Schools and businesses have also seen a drastic improvement in daily operations. Children are now able to travel to school unencumbered by mud and dust on wider, safer roads for travel. This has resulted in higher annual attendance. Similarly, small businesses and local markets are accessible year-round, meaning supply chains and transportation of daily goods can be kept moving through communities which would suffer an ironic drought during the mud-laden roads of the rainy season.

Life-saving Water

Along with the newly paved roads, this project helps develop a number of rainwater reservoirs to mitigate the shorter monsoon season. These reservoirs, some up to 12,000m3 (roughly 80,000 barrels), help provide daily water for cooking, cleaning, and farming.

On the island of Kaoh Samroang, which is slated to receive one of these reservoirs, rapid changes in annual rainfall have already taken a visible toll on the community. Hampered by a lack of sufficient water storage to combat the changing monsoon season, annual farm production yields have dropped significantly. This has resulted in a decrease in annual income, forcing families to seek a livelihood elsewhere. In this small village of a little over 6,500 individuals, more than 1,000 have already left.

One community leader stated that, “This has affected the livelihood of our people. We are concerned about people leaving the island. The last couple of years the area has not flooded, because of climate change. When a small flooding season comes, it’s bad for the island; it doesn’t provide enough for a successful harvest.”

The lower water levels have meant that farmers can only harvest once a year. On this island in particular, the development of a reservoir would not only allow them to harvest more often throughout the year, but also plant and harvest better crops. Currently, over 80 percent of farms on the island plant tobacco, which is an unstable and expensive crop. The longer farming periods would allow the community to plant more sustainable alternatives.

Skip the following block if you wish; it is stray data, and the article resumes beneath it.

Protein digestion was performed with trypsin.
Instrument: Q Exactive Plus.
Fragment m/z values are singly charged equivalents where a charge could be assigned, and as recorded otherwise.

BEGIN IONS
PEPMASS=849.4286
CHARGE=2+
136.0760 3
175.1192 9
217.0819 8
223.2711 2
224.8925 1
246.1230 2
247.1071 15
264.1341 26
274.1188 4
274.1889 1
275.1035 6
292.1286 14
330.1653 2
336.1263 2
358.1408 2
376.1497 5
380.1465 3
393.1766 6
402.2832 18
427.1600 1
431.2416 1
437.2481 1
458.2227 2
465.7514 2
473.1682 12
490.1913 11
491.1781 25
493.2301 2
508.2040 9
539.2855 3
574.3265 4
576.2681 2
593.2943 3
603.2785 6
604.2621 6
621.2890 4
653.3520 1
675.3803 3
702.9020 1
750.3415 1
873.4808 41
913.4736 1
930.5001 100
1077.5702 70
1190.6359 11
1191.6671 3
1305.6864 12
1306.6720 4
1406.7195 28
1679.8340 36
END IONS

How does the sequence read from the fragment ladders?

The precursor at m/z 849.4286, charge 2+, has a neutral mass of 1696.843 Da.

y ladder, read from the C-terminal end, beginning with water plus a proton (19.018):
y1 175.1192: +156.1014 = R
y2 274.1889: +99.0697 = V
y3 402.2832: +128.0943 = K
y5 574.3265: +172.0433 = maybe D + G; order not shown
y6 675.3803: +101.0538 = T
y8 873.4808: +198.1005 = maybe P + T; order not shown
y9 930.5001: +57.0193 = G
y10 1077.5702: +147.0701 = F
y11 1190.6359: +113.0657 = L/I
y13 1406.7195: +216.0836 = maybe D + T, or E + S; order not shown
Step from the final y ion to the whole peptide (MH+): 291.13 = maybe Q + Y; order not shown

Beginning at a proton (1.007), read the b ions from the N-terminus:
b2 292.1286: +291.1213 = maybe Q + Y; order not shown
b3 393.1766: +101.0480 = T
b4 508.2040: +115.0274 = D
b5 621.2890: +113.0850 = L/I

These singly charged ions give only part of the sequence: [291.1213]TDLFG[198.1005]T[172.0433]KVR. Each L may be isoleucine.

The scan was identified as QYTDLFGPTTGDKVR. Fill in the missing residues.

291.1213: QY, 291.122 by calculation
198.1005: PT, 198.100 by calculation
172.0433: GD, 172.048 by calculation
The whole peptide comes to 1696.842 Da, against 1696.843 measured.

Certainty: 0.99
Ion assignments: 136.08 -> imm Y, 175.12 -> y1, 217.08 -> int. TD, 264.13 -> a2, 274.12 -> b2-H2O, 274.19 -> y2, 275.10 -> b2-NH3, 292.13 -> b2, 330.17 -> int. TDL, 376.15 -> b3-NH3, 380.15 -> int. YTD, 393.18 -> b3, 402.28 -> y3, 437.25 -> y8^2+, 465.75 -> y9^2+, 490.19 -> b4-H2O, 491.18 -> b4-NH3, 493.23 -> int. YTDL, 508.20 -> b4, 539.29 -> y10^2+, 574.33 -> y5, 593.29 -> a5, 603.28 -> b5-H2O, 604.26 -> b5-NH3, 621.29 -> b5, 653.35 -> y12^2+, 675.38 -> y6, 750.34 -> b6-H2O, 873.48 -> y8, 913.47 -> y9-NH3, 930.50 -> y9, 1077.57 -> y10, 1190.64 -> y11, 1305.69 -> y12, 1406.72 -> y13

In the village of Krang Seirei, the reservoir (which also serves three other villages) has also had an impact on the daily lives of women and children in these communities; they no longer have to work during the day to collect water from other sources. The children are free to attend schools and the women are also free to pursue additional work to supplement their household income, or to more effectively maintain their households.

In developing countries like Cambodia, the real effects of climate change are often seen in small daily changes that build into long lasting consequences. For these communities, the rapid changes in annual rainfall have threatened the source of their livelihood. The development of the roads and reservoirs have brought essential needs back into the lives of these communities— the ability to access healthcare, the opportunity to feed one’s family, and the chance to grow through business and education.
As one community member said, “It really is a lot of small things. But realistically it’s an everyday headache. It really troubles.”

Text and photos by Daniel Roca.

More information:

Adaptation Approaches for the Transport Sector [NDF C15]
Rural Roads Improvement Project II (RRIP II) [NDF C63]